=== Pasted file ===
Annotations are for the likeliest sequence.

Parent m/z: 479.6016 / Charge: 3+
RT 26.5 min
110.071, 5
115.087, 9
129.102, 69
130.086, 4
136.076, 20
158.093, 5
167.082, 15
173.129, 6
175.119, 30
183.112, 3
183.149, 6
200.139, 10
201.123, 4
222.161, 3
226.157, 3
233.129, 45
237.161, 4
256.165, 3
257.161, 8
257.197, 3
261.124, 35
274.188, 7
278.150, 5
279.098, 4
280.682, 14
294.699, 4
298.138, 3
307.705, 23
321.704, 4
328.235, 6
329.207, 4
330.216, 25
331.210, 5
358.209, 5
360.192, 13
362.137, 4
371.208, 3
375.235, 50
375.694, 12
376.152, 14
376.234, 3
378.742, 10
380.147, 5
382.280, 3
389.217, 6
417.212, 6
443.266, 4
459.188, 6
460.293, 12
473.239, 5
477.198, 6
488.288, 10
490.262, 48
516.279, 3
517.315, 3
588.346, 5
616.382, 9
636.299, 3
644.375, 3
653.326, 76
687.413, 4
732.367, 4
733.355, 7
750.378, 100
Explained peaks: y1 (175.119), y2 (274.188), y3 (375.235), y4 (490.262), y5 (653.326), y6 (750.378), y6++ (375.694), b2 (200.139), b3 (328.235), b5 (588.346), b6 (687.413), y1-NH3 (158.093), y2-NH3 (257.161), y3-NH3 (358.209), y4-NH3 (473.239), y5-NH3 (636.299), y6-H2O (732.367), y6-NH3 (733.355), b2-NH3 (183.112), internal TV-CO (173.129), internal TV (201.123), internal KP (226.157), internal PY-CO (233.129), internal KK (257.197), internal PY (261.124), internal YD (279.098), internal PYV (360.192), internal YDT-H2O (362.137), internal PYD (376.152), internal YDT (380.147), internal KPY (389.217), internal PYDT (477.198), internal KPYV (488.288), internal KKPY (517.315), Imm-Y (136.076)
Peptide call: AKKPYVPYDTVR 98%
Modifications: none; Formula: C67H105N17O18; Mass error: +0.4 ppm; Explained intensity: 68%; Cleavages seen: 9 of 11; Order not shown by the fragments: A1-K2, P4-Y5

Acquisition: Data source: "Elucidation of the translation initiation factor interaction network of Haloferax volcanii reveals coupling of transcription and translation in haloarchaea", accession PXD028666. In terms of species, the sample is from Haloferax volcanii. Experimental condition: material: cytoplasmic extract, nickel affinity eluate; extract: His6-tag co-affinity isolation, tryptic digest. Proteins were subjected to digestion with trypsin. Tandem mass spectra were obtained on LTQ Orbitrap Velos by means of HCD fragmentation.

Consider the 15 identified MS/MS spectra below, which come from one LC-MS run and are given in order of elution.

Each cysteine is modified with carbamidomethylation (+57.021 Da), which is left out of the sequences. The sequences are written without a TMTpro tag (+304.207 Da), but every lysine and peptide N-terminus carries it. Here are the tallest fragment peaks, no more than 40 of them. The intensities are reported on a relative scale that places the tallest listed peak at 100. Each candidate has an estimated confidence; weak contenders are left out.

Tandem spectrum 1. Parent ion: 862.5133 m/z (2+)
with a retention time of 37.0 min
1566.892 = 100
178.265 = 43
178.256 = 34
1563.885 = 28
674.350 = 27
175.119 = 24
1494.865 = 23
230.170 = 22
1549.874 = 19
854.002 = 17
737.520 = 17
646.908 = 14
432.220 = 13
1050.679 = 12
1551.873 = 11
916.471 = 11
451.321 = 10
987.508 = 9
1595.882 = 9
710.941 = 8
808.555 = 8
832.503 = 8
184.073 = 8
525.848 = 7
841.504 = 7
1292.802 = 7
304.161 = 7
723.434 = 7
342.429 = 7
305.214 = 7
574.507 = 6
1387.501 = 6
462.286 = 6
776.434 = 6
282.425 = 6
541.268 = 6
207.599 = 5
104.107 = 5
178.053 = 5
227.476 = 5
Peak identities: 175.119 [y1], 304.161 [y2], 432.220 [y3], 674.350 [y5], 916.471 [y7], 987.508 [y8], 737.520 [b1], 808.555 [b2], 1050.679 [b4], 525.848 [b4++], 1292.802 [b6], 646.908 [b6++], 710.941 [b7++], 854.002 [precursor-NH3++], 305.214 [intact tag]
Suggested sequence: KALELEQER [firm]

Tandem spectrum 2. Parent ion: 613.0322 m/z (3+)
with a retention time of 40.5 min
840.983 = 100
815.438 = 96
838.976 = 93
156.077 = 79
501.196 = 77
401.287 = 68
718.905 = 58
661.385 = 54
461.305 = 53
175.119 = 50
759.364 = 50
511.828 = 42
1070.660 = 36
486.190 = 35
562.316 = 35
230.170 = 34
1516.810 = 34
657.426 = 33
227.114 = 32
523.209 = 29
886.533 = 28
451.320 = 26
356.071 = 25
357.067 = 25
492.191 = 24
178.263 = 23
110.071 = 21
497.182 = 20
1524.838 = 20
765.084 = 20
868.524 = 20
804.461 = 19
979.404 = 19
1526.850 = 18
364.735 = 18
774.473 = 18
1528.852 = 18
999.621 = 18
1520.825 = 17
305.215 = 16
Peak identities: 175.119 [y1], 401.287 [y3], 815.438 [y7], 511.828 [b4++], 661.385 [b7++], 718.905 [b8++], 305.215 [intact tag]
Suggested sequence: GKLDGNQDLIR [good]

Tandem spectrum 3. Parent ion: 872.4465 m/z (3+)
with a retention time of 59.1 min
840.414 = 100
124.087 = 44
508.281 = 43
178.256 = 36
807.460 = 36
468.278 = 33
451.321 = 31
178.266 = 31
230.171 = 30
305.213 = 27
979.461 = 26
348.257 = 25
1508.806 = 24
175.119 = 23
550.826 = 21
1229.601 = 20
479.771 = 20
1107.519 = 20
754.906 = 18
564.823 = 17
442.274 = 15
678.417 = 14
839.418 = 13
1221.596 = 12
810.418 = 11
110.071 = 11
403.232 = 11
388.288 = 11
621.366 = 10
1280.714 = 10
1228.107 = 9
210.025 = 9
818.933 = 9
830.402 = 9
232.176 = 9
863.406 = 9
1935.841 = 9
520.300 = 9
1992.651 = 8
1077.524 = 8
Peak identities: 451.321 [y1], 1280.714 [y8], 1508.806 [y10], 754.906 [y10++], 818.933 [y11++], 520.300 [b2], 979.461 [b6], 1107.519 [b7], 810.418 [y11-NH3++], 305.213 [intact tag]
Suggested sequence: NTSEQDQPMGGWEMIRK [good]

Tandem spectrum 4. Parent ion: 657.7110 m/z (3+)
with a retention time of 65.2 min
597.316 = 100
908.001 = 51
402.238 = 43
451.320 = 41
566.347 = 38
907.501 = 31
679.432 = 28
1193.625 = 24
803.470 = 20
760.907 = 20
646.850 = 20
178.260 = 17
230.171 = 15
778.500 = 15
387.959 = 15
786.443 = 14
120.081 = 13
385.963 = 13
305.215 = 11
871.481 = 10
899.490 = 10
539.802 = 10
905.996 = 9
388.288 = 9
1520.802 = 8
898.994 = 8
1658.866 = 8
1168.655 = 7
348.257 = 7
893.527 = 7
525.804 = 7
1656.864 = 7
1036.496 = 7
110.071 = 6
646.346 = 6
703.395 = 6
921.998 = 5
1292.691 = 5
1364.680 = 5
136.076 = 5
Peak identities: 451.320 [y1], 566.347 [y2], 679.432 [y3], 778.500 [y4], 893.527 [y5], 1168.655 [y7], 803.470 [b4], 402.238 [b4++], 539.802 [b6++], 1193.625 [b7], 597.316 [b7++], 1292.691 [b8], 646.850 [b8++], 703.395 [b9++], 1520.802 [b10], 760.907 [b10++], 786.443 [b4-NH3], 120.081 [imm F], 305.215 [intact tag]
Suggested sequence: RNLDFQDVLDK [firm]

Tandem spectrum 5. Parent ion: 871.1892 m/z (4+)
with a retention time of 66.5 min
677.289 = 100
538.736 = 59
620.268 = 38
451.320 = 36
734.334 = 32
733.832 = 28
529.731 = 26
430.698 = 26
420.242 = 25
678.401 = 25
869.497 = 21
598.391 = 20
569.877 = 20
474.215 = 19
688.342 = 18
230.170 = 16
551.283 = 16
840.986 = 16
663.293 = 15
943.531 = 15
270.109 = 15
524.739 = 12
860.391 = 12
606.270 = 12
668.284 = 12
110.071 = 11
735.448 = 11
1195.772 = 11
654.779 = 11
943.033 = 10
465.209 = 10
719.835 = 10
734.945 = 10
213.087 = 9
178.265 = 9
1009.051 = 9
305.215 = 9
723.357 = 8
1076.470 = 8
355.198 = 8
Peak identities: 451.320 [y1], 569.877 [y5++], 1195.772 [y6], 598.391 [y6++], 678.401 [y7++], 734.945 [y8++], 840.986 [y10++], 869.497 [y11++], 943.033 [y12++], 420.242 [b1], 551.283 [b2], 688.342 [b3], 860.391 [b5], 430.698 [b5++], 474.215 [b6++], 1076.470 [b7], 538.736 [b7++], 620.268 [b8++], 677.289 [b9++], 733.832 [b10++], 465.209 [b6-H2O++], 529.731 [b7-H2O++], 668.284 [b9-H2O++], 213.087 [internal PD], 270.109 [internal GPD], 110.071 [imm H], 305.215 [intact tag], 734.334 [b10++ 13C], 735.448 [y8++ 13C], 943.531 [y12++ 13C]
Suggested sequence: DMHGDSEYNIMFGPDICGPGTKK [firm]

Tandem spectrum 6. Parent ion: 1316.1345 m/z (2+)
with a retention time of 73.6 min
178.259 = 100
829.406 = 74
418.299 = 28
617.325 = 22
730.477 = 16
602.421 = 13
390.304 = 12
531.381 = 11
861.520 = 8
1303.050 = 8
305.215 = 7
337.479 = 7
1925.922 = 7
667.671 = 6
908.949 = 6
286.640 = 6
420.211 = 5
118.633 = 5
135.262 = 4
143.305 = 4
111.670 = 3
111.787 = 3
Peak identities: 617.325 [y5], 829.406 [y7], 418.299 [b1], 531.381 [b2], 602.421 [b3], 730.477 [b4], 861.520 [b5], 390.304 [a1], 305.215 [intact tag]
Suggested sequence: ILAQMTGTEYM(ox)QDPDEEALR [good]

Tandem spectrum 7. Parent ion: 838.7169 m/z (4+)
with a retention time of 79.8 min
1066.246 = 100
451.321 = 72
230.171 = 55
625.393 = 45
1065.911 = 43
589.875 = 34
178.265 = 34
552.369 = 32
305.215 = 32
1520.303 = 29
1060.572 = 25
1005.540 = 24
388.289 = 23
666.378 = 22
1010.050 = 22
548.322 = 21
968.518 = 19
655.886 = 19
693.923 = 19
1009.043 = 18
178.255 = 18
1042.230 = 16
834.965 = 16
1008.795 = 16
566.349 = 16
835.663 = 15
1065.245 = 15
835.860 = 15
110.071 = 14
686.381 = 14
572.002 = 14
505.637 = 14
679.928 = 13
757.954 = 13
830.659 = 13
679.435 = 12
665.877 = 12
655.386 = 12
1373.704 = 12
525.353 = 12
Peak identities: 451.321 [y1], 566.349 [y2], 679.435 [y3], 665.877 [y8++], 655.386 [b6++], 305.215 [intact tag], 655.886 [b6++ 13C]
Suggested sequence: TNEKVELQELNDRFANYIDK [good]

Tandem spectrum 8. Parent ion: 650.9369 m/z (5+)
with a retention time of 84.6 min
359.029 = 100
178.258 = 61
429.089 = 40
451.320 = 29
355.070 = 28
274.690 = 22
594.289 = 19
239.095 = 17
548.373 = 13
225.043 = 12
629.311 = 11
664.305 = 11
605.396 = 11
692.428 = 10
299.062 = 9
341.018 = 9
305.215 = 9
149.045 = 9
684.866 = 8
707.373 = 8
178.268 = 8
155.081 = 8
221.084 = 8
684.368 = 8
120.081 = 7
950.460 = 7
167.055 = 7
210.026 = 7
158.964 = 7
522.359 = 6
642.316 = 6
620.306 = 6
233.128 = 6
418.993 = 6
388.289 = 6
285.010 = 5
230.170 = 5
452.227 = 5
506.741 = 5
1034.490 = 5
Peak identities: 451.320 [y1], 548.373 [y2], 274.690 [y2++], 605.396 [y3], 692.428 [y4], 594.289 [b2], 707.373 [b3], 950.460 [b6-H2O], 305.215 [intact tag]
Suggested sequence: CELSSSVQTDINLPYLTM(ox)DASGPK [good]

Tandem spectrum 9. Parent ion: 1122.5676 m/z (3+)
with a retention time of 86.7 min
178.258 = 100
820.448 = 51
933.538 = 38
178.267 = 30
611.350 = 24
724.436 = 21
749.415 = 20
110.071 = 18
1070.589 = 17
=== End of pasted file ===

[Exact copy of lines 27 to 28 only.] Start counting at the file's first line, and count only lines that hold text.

279.098, 4
280.682, 14